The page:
Before he goes to bed, he climbs up on the little step-stool in his room and jumps onto the gymnastics mat a few times. This habit is particularly interesting to me, because it's a two-stage process. He climbs up the steps while holding something (usually a piece of paper or a washcloth). Once he's standing at the top, he throws the item up in the air and watches it fall (or drift) to the floor. Then he jumps onto the crash pad. He'll repeat this process for as long as we let him. Seriously, take a look:

These activities have also led to an increased awareness of heights. I habitually put Theron up on my shoulders, usually when I want to make sure that he can't easily get away from me (crossing a parking lot, for instance). This has never bothered him. Recently, though, for about a week, he suddenly became very nervous about it. "Nervous", in this case, means "panicked into sinking his fingers into the soft parts of Daddy's face in order to make sure he has a solid grip". There was no obvious reason for the dramatic shift in attitude -- it took me completely by surprise. I think he just suddenly realized that he was up high.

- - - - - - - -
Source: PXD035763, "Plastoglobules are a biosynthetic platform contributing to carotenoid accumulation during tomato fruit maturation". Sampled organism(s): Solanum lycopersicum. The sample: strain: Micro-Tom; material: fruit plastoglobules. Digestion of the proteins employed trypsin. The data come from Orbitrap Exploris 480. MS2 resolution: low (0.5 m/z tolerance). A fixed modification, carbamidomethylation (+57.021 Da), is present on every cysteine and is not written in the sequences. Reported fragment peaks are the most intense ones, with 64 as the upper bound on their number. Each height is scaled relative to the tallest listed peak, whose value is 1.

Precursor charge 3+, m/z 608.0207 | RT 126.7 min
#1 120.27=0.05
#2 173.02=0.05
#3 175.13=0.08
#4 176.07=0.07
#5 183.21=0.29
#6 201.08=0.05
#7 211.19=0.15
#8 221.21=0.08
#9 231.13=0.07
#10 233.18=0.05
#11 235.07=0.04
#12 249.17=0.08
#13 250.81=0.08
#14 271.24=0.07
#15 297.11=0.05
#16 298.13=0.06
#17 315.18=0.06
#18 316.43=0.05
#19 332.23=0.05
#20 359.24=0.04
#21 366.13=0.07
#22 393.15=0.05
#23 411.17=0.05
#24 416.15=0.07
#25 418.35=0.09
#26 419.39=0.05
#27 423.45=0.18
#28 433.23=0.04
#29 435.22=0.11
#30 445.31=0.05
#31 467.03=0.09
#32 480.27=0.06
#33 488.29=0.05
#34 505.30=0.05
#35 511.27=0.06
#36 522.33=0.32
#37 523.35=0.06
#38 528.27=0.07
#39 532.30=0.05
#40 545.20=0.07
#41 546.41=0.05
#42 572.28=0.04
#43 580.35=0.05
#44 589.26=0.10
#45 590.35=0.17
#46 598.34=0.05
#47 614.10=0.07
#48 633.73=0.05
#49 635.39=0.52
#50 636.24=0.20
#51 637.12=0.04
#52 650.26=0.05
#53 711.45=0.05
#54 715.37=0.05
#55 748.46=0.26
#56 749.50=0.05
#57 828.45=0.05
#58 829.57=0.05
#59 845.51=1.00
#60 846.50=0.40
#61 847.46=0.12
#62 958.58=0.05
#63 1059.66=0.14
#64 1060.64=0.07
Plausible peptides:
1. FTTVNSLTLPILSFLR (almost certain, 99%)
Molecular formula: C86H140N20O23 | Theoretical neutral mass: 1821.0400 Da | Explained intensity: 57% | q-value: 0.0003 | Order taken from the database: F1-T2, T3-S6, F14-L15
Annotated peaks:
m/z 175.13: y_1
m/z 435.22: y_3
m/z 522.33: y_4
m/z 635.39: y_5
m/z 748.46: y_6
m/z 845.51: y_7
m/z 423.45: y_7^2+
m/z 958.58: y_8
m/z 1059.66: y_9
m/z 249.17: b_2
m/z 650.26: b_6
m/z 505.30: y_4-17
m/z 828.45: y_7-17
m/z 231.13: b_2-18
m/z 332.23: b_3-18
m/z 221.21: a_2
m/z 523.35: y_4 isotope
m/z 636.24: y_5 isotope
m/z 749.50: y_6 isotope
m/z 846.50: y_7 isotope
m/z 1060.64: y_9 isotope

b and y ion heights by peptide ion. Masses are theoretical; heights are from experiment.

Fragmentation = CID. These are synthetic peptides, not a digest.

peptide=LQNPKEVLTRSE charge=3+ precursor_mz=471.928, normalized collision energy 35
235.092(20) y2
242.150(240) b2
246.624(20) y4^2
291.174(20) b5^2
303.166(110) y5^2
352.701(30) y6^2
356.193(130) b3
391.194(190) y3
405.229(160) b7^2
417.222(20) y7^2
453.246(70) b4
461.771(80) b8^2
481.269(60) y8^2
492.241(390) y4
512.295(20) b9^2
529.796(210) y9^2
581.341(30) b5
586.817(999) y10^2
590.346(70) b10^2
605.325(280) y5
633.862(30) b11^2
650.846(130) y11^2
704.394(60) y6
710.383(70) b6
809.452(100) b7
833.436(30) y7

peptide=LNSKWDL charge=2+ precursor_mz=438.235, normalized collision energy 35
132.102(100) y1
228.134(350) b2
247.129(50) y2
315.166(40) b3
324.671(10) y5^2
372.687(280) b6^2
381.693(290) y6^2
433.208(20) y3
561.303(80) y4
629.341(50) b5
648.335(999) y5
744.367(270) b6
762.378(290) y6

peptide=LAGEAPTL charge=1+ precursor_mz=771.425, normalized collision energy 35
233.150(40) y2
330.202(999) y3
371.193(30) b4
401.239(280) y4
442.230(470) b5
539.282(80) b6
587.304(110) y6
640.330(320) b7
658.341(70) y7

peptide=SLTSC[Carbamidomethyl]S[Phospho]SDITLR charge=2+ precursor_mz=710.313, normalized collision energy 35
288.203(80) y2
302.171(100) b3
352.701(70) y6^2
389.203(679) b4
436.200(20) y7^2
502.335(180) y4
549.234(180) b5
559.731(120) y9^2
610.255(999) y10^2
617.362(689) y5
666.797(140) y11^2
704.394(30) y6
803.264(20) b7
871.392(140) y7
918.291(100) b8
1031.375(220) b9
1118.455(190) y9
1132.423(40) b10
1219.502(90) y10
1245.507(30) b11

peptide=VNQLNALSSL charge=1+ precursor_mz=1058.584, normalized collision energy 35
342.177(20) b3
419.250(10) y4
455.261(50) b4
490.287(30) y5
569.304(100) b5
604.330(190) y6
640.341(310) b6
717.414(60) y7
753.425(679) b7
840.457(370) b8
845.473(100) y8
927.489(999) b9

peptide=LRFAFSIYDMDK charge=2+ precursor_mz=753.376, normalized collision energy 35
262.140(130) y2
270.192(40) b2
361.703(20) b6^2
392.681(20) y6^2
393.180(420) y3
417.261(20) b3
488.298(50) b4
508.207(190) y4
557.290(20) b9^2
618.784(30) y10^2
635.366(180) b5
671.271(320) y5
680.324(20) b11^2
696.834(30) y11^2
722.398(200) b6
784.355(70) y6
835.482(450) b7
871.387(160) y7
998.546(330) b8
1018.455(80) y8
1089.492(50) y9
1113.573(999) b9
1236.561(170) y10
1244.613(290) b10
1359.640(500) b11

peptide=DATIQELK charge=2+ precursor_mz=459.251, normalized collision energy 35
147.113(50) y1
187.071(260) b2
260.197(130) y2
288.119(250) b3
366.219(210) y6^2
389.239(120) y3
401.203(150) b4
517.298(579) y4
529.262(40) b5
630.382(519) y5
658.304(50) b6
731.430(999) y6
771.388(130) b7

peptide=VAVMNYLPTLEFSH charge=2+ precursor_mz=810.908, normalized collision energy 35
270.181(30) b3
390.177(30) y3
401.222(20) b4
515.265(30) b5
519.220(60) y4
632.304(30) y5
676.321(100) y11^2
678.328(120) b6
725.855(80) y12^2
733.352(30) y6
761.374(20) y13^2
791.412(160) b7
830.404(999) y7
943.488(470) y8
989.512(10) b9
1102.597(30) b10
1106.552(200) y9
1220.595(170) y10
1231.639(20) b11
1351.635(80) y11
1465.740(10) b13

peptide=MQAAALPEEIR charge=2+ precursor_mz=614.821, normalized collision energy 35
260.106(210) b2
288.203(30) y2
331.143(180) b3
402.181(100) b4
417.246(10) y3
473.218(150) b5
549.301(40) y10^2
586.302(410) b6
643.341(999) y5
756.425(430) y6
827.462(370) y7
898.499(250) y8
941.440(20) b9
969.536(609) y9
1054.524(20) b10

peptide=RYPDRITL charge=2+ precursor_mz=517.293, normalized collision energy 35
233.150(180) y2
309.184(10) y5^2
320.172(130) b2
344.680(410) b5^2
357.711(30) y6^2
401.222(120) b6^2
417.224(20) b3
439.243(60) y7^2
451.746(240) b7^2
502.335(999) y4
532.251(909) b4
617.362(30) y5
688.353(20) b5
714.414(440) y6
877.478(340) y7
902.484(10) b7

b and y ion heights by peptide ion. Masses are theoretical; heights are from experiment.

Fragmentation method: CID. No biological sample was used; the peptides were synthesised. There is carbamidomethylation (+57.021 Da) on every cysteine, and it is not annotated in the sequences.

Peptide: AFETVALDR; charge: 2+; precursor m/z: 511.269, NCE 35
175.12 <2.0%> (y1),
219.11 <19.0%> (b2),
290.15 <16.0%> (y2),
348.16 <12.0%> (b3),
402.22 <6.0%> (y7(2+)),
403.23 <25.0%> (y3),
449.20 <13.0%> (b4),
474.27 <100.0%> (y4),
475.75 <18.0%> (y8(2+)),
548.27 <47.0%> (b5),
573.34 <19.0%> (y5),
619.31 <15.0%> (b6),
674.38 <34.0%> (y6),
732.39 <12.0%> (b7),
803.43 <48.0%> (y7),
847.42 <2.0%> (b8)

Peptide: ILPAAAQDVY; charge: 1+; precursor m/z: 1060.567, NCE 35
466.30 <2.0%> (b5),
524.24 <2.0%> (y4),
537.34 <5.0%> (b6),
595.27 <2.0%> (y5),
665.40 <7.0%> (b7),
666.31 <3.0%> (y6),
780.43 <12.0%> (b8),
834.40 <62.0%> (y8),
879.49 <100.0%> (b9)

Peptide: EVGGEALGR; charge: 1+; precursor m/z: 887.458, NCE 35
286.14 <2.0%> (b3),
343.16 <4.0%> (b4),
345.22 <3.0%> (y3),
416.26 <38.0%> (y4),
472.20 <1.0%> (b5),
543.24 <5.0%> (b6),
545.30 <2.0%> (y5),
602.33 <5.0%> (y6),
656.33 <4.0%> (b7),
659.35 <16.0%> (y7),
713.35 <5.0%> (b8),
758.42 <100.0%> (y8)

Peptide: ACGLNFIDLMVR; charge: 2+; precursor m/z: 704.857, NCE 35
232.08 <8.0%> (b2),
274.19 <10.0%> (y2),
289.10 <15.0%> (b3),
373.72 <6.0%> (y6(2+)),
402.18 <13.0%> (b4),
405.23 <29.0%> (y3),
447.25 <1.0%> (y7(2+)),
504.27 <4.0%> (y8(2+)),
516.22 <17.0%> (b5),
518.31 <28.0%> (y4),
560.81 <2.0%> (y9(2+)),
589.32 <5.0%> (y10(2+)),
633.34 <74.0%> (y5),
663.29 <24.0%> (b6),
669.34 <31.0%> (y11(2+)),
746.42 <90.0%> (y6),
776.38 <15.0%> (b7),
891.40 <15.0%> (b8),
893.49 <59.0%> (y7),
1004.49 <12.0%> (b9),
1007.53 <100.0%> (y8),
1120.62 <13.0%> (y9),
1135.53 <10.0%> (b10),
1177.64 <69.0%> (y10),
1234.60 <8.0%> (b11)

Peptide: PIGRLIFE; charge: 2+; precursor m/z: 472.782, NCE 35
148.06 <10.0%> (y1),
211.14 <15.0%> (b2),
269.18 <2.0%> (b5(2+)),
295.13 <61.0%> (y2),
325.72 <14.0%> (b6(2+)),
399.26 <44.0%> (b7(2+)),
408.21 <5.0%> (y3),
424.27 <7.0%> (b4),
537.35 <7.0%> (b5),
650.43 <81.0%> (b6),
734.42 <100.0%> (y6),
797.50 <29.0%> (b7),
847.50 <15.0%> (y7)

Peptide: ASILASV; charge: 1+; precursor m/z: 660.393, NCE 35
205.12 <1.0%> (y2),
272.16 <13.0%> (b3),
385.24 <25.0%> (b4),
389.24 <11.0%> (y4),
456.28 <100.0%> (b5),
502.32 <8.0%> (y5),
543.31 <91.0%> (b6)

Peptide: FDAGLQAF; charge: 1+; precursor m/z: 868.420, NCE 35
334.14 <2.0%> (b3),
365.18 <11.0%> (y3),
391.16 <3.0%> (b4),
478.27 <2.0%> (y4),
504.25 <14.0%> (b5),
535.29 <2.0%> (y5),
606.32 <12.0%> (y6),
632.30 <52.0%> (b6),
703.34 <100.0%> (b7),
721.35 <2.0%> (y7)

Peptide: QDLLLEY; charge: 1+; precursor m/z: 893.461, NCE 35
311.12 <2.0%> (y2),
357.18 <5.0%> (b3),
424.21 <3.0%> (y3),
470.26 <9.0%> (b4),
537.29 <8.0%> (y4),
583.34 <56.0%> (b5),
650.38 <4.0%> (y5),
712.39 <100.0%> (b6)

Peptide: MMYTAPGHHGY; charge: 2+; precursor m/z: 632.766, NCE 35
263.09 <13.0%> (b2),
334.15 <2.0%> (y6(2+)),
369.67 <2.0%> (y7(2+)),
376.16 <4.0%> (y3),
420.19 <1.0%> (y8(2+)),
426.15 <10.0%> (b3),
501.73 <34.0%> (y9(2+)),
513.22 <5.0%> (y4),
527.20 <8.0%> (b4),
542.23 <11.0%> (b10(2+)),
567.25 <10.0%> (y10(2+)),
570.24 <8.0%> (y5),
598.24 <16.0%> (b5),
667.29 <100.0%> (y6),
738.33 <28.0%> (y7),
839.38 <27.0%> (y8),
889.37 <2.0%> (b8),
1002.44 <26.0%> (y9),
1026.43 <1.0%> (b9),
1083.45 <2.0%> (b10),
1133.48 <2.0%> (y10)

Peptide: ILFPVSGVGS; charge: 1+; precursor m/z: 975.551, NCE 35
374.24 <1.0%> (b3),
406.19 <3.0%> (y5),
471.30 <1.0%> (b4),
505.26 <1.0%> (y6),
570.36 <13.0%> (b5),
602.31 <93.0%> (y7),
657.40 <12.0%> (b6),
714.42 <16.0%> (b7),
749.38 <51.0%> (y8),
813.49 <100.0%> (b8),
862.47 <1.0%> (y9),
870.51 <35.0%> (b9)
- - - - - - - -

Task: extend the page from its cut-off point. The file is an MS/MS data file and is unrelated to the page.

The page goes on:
Fortunately, he seems to be settling back down again. He's wary about riding on my shoulders, but not eye-gougingly panicky. And my face is still mostly intact.


My New Mug
So, the Beautiful Woman took our son to one of those glaze-it-yourself activity centers. The idea, basically, is that the store will provide you with a selection of ceramic items and a variety of colored glazes. You pick an item, paint it with the glazes, and the store fires it. When you pick it up a few days later, it's a properly glazed piece of ceramic.

Now, I have a weakness for large ceramic mugs. An ordinary tea cup is only good for about four swallows; I need a cup that will last through the morning and into the afternoon. A proper mug should not only double as a soup bowl; you should actually be able to do laundry in it, or row it home during a flood. Mugs of this size are, as you might suspect, somewhat hard to find.

Well, the Beautiful Woman found one, and Theron glazed it, and the store fired it. So now I have a brand new mug, which has become my permanent at-work mug. In addition to being the perfect size, it's highly distinctive; nobody is ever going to mistake it for their own coffee cup. It's a wonder of Expressionist artwork.